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By Morgan Levey –

Vivien Rivera with a rain gauge at Gensburg Markham Prairie (Liliana Herndandez Gonzalez/ ISEN)

“You can ask the question, well do you expect this to look like the city or do you expect it to look like pristine prairie? And the answer is it’s going to be somewhere in between,” says Aaron Packman, professor in the Department of Civil and Environmental Engineering at Northwestern University and director of the Center for Water Research.

Packman’s question refers to levels of contaminants in the soil and water at Gensburg Markham Prairie, part of Indian Boundary Prairies, a remnant ecosystem just 20 miles southwest of Chicago. Over the past year the Institute of Sustainability and Energy at Northwestern University has been collecting data on the prairie site as part of an effort to study the benefits of urban green spaces for cities.

“People are designing green spaces, for example green roofs, but there is no data available about the benefits of these green spaces — for example soil water retention, or improvement of water quality, air quality,” says Liliana Hernandez Gonzalez a Ph.D student at Northwestern University and one of the project’s leads. “With high frequency data we can get models to understand them better.”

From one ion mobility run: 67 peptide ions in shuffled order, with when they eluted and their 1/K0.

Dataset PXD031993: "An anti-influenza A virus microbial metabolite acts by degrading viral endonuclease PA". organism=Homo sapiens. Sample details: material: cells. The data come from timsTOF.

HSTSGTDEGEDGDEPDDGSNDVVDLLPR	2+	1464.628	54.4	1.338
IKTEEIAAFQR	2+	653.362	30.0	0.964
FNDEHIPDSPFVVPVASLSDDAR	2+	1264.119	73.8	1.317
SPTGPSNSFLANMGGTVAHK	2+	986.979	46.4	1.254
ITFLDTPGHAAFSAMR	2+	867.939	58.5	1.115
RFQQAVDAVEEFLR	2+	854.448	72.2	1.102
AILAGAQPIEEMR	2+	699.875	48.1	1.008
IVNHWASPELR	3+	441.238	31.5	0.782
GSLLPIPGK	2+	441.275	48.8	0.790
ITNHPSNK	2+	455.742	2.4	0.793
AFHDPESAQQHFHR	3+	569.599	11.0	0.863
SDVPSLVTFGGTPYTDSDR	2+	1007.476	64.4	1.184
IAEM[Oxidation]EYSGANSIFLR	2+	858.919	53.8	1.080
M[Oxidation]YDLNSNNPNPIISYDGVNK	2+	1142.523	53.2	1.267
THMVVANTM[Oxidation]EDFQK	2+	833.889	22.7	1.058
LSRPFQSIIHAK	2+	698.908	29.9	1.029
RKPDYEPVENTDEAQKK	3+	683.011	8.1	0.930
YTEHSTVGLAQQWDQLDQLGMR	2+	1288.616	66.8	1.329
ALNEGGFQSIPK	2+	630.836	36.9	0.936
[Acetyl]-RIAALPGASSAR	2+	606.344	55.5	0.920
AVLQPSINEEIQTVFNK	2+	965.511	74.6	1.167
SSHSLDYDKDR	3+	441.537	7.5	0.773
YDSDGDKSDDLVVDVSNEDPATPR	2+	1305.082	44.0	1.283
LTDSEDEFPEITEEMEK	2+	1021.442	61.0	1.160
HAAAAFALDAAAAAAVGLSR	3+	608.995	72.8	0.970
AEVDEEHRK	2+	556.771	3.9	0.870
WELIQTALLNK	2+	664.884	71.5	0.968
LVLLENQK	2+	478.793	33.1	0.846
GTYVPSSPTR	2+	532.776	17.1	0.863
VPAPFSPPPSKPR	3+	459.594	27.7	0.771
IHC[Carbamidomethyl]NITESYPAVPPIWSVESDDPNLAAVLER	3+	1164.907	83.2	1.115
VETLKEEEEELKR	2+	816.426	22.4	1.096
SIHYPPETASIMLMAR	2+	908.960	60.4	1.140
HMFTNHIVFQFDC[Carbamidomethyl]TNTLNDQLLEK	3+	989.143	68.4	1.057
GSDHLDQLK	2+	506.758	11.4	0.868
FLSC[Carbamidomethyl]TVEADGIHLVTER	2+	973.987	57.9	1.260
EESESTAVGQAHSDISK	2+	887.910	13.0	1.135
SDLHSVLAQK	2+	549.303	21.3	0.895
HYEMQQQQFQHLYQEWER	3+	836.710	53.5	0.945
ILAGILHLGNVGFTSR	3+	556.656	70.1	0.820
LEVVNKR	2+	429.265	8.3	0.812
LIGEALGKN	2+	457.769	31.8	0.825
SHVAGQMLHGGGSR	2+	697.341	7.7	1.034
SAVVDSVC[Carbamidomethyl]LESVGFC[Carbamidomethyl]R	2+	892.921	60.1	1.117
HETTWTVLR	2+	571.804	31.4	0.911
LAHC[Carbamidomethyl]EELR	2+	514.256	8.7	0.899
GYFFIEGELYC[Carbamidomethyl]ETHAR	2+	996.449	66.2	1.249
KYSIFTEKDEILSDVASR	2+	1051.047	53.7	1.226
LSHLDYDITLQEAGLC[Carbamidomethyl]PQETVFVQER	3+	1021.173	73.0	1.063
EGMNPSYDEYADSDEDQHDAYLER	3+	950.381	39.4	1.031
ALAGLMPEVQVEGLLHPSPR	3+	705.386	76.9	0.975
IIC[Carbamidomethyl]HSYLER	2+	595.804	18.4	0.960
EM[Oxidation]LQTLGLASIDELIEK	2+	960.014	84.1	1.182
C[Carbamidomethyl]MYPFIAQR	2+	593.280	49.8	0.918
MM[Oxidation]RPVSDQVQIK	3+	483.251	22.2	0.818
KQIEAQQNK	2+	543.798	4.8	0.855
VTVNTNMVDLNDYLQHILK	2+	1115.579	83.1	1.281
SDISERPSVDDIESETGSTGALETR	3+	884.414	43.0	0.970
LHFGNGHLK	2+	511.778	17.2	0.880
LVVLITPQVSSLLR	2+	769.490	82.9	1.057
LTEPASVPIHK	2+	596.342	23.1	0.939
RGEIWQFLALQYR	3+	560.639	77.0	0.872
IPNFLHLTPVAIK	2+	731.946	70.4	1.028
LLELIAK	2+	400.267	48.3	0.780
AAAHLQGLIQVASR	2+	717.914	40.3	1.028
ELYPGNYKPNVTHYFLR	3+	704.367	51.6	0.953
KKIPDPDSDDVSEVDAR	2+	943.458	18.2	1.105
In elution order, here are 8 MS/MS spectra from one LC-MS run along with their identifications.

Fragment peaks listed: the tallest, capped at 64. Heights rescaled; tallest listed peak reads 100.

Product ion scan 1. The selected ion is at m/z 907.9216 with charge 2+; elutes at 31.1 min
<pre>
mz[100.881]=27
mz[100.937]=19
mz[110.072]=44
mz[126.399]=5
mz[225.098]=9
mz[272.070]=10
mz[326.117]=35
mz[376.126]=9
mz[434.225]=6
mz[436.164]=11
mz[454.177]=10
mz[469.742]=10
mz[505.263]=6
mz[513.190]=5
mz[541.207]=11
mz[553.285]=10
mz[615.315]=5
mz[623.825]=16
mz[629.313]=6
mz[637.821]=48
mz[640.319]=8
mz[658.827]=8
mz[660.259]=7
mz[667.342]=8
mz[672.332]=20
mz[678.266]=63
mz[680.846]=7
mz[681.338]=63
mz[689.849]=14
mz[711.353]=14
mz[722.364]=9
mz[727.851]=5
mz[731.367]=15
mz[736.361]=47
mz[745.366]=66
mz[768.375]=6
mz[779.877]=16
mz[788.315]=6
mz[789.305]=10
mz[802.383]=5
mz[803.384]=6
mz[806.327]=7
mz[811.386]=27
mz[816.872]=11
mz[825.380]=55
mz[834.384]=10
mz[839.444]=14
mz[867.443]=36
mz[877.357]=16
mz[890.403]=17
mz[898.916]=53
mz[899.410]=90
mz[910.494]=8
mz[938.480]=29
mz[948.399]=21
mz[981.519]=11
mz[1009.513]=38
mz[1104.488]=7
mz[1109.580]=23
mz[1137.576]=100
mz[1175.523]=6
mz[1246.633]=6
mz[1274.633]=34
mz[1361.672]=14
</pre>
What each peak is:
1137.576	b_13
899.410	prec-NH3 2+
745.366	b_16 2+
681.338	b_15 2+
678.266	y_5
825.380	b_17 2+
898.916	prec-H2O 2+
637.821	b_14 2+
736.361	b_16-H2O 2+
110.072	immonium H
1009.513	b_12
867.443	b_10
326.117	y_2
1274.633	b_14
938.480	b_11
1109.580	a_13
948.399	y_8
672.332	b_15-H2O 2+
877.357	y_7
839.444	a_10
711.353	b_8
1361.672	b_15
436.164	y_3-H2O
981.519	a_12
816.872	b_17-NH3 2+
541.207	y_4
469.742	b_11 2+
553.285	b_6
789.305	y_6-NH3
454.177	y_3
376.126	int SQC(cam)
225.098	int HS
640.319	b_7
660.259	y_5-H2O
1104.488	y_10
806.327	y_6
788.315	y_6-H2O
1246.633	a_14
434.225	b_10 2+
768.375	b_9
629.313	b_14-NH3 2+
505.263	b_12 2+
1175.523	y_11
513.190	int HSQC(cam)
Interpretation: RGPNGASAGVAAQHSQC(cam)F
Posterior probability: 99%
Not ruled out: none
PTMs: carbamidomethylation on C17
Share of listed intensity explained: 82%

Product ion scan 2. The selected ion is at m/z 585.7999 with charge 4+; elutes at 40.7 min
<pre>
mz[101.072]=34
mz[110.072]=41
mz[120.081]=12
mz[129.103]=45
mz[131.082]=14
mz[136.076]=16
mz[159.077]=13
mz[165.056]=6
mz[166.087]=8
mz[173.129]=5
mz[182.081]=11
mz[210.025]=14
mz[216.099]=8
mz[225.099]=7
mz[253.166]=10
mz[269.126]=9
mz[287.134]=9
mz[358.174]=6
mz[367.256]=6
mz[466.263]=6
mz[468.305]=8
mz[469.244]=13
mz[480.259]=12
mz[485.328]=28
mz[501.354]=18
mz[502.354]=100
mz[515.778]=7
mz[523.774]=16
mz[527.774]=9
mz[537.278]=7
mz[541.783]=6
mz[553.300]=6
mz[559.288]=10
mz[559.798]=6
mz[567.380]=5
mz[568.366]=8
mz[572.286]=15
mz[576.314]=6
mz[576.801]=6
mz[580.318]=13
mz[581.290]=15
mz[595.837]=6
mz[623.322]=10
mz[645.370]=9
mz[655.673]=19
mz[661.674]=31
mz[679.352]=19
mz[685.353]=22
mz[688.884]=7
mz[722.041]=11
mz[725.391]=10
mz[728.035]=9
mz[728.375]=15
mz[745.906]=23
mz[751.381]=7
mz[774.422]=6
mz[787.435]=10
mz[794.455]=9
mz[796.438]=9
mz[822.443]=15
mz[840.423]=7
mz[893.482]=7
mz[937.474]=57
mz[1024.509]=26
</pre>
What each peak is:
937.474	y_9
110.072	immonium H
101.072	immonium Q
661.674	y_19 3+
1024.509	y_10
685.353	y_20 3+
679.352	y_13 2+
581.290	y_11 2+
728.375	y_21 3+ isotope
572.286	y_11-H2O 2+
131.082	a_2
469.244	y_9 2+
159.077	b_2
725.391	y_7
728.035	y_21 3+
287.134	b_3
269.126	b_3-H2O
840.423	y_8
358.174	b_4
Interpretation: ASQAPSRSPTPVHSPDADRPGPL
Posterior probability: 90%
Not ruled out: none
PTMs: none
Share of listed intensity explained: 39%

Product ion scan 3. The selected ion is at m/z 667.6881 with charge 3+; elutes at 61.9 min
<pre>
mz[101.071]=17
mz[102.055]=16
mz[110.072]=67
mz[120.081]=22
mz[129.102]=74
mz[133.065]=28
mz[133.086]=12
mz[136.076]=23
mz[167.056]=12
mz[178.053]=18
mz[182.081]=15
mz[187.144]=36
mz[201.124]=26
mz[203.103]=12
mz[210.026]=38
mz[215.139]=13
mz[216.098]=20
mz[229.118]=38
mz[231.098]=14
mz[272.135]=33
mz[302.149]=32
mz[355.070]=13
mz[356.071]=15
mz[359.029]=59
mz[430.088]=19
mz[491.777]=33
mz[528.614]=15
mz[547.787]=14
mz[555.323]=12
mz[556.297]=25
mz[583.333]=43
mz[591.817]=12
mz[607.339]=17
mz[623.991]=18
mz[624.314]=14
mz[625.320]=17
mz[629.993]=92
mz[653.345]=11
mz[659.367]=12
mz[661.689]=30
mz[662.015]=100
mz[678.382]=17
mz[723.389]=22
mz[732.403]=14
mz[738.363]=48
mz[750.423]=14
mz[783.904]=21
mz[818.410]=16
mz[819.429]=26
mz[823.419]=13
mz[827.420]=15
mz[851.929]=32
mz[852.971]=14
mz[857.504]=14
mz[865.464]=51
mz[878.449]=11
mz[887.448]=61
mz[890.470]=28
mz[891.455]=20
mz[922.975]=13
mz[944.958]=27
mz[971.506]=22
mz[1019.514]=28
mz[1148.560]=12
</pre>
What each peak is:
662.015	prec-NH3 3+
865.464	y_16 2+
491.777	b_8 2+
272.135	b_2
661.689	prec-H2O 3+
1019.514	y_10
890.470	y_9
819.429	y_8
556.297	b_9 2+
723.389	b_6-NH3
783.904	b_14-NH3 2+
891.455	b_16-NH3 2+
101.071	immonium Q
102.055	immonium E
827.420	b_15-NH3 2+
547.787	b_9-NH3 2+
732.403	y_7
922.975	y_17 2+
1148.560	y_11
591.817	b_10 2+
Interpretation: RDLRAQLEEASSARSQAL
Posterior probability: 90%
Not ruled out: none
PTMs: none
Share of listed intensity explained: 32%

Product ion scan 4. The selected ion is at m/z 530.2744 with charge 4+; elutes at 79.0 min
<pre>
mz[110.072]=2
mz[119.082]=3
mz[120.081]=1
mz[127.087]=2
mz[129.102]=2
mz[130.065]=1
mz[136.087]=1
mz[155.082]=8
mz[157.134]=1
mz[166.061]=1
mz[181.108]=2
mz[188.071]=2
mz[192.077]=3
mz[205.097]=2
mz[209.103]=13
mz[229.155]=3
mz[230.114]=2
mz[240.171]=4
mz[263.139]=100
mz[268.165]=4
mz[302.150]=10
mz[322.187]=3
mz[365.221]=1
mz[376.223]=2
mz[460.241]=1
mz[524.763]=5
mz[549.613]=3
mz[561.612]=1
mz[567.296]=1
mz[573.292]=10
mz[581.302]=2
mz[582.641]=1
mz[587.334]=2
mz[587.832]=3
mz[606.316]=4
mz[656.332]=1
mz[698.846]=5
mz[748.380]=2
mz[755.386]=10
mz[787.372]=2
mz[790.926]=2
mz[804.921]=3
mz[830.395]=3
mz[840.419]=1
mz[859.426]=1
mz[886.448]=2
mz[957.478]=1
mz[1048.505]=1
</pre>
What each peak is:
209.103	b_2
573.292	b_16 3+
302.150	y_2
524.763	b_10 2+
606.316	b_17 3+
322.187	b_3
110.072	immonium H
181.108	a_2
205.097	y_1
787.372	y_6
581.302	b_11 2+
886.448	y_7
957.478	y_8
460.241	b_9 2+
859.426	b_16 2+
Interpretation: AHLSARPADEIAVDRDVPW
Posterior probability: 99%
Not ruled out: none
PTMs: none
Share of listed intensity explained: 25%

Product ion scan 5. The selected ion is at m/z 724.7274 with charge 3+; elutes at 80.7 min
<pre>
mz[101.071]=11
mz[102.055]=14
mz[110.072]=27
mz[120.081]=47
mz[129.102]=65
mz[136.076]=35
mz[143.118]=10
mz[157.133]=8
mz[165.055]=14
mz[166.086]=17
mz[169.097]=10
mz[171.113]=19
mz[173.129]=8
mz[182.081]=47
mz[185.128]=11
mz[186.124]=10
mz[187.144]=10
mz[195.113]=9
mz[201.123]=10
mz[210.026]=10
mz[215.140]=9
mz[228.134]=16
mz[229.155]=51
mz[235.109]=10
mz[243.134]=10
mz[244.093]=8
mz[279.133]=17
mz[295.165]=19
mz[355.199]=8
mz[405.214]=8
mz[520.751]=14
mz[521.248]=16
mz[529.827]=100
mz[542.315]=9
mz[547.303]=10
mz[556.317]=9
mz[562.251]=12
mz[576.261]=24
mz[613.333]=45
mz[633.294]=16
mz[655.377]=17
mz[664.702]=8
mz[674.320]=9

Liliana Hernandez Gonzalez, a Ph.D. student at Northwestern University, conducts water sampling at Gensburg Markham Prairie (Vivien Rivera/ ISEN)

NU students in collaboration with ISEN presented the data they’ve collected over the past year at Gensburg Markham Prairie to members of The Nature Conservancy in an annual update for the partnership at Indian Boundary. The prairie site is owned by Northeastern Illinois University and The Nature Conservancy and managed by the conservancy. Gensburg Markham Prairie alone covers over 100 acres of well-preserved grassland, amid housing developments and highways.

The data covers everything from water levels and soil moisture to levels of outside contaminants and is difficult to assess. The ISEN team did find lead and zinc traces in the topsoil and copper traces in the water table. But the levels were less than 3 milligrams per meter, the EPA’s standard for levels of concern, and far below the average background levels for the state of Illinois.  

“Those background levels are coming from the EPA, from a study they did in 1994,” says Gonzalez. “They took like 200 samples in the entire state and, near our site, they only took two samples. But that’s the data that’s available right now.” This outdated study is leading the team to look for other data sets from sites, preferably other prairies in the Midwest region.

A waggle node sensor installed at Paintbrush Prairie (Liliana Hernandez Gonzalez/ ISEN)

To do that, the ISEN team installed 23 sensors in Gensburg Markham Prairie that measure soil moisture and water levels. Along with regularly  sampling the soil and water, the team also installed a waggle node, technology developed by Argonne National Laboratory to collect real-time measurements of  humidity, temperature, air quality and other environmental factors and transmit it via wireless internet to an open-source server.